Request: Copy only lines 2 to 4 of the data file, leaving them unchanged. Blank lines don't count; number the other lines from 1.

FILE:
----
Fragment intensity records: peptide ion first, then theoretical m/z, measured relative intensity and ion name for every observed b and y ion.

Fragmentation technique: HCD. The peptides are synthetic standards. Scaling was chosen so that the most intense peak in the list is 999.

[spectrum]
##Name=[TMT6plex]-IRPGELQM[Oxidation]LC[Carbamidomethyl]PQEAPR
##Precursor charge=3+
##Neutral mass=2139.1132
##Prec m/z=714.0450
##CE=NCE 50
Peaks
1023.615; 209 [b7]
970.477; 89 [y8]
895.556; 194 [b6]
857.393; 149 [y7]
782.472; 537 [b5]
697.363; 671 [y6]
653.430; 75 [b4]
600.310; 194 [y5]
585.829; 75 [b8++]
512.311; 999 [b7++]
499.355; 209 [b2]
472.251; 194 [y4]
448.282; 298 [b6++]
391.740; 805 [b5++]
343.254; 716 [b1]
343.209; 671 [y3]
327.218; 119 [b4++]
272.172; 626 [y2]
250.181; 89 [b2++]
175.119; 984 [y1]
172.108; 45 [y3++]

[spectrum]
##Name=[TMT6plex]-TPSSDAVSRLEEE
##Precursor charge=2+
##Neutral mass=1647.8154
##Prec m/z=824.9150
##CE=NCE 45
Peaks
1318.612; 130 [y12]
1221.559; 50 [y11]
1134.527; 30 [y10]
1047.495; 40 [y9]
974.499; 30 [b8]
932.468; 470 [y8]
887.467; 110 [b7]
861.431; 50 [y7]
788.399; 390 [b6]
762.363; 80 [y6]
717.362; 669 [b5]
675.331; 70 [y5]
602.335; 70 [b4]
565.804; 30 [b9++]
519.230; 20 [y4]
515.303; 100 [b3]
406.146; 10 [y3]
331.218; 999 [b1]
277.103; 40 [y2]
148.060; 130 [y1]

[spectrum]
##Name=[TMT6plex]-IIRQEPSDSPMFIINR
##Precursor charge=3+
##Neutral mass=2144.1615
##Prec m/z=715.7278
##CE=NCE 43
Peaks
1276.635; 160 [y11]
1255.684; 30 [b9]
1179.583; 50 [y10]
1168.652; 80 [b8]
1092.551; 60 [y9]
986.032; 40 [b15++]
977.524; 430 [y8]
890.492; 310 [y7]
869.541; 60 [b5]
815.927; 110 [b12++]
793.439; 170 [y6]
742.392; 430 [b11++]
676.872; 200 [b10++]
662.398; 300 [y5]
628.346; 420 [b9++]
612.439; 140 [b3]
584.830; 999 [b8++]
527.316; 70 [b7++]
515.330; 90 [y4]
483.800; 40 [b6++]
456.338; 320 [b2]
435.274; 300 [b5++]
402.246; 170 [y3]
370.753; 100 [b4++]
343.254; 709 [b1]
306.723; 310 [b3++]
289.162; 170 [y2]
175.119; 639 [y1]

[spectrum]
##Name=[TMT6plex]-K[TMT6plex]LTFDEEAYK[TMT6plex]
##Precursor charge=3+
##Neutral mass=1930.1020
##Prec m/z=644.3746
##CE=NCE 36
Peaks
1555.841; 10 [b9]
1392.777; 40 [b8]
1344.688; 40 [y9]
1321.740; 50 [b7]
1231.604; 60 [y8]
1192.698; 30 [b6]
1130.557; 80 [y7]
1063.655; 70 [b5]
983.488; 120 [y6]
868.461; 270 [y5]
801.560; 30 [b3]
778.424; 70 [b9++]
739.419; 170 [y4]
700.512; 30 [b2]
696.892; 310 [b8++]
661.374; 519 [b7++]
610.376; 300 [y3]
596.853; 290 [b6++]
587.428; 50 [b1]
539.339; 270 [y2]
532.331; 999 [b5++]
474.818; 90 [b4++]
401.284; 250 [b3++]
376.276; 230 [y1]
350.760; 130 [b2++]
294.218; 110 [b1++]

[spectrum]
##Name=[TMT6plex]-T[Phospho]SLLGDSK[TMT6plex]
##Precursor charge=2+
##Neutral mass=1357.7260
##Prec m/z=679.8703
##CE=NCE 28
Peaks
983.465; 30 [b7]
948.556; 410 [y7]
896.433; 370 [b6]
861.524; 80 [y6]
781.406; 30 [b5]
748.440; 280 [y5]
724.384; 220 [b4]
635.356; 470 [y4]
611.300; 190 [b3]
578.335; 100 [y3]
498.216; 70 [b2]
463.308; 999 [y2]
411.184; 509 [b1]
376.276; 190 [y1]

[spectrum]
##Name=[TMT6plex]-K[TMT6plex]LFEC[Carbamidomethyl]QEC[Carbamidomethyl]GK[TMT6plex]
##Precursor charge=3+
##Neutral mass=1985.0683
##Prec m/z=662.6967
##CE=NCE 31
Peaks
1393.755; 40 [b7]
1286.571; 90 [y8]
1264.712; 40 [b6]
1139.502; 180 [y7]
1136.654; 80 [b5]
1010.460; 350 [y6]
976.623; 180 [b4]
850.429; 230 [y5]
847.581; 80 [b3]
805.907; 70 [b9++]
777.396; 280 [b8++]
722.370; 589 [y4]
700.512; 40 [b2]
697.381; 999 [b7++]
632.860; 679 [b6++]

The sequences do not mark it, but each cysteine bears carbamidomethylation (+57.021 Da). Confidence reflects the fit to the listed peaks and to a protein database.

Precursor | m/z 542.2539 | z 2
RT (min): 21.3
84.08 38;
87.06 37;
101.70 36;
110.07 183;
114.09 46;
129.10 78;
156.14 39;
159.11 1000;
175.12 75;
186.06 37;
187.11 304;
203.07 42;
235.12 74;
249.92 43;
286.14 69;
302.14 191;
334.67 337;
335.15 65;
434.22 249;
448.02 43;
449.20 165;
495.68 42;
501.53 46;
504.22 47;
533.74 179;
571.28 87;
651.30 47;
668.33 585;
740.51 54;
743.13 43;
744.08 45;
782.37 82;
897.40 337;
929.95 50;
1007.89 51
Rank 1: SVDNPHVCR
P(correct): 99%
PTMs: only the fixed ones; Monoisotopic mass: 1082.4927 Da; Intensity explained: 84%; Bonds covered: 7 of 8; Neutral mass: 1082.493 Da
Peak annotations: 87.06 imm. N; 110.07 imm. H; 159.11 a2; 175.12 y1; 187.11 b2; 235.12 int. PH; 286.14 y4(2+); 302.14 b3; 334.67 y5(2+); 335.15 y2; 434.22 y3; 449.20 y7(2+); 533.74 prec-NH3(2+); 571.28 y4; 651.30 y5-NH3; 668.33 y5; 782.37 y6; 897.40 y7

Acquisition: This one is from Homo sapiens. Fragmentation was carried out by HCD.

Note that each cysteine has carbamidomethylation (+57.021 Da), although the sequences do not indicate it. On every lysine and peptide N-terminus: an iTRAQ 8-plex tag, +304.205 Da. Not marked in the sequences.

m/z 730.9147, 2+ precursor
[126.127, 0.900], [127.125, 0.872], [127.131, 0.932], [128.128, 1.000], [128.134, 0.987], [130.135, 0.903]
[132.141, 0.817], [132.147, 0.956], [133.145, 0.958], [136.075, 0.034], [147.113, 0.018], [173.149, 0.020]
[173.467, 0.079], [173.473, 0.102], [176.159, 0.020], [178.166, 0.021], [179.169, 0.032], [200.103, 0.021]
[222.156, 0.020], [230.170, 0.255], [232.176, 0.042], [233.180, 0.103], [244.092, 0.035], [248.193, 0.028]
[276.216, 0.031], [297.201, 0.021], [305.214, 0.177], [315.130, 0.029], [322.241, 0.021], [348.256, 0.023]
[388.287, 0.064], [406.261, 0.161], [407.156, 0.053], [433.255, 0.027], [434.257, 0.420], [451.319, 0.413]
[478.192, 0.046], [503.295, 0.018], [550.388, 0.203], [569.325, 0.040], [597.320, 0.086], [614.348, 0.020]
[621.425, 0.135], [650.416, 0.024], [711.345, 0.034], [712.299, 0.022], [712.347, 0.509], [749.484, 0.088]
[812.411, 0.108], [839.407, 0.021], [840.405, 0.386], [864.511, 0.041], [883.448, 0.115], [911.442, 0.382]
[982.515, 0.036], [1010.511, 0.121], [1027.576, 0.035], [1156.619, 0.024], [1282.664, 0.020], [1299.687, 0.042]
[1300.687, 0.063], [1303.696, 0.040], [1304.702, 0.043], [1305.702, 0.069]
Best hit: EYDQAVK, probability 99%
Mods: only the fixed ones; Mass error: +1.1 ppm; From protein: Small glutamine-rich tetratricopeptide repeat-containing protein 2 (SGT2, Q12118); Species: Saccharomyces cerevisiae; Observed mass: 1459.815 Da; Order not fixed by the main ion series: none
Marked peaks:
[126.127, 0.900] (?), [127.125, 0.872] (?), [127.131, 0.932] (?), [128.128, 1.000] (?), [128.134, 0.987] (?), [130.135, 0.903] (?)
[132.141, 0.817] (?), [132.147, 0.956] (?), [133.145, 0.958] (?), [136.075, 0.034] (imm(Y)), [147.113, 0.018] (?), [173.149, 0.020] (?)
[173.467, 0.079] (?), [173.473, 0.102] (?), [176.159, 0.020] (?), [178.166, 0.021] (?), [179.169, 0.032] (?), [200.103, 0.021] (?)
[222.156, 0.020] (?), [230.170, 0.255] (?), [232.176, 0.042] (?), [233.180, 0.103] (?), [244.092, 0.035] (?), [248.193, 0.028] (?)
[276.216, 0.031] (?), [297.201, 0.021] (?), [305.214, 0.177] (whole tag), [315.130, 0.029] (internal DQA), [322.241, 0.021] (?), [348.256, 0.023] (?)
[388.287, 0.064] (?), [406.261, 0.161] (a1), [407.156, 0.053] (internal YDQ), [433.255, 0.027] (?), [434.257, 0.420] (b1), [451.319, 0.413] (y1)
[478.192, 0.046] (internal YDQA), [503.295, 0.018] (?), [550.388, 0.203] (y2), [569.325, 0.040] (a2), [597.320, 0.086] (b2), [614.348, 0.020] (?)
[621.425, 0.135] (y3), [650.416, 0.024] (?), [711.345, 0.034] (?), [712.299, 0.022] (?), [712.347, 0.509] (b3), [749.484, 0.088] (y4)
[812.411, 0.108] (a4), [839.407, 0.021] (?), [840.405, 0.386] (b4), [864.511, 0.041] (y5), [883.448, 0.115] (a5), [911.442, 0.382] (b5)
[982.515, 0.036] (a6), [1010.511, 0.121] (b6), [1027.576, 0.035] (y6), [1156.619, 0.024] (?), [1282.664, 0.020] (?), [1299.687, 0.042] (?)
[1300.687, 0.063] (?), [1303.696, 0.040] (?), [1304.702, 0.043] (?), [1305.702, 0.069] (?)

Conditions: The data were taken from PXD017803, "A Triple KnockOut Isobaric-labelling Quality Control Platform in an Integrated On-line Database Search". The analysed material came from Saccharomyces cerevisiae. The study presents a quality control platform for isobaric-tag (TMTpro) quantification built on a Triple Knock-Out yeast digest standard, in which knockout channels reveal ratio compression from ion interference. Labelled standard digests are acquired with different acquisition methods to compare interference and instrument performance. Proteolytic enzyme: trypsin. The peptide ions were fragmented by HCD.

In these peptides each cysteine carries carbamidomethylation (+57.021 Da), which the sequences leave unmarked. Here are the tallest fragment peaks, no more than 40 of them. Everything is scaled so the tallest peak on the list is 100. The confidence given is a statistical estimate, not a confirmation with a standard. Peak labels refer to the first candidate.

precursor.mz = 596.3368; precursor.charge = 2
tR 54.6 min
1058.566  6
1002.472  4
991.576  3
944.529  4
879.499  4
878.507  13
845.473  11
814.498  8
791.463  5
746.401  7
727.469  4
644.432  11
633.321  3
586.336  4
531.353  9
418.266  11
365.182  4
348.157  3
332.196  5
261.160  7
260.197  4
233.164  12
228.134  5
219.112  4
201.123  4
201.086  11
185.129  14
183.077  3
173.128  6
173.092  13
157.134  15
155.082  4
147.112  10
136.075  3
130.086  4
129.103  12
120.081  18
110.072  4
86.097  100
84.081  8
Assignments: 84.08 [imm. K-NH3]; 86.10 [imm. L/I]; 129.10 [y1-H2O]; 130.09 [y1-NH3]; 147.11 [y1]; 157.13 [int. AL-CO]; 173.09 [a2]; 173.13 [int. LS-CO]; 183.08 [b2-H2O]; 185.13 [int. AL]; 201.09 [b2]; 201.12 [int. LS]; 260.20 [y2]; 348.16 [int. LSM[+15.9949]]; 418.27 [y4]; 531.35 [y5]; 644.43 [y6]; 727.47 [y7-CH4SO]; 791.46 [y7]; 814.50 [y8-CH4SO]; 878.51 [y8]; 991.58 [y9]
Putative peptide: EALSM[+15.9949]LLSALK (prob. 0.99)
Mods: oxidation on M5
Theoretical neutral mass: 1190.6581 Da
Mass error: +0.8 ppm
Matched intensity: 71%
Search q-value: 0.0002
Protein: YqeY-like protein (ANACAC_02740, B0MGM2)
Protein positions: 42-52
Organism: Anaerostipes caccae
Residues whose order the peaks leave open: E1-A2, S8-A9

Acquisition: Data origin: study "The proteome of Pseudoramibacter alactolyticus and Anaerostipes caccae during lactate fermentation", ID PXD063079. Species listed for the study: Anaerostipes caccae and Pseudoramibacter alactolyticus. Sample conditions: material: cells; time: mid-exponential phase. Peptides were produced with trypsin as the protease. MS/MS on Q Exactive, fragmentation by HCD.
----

Fragmentation technique: HCD. The peptides are synthetic standards. Scaling was chosen so that the most intense peak in the list is 999.

[spectrum]
##Name=[TMT6plex]-IRPGELQM[Oxidation]LC[Carbamidomethyl]PQEAPR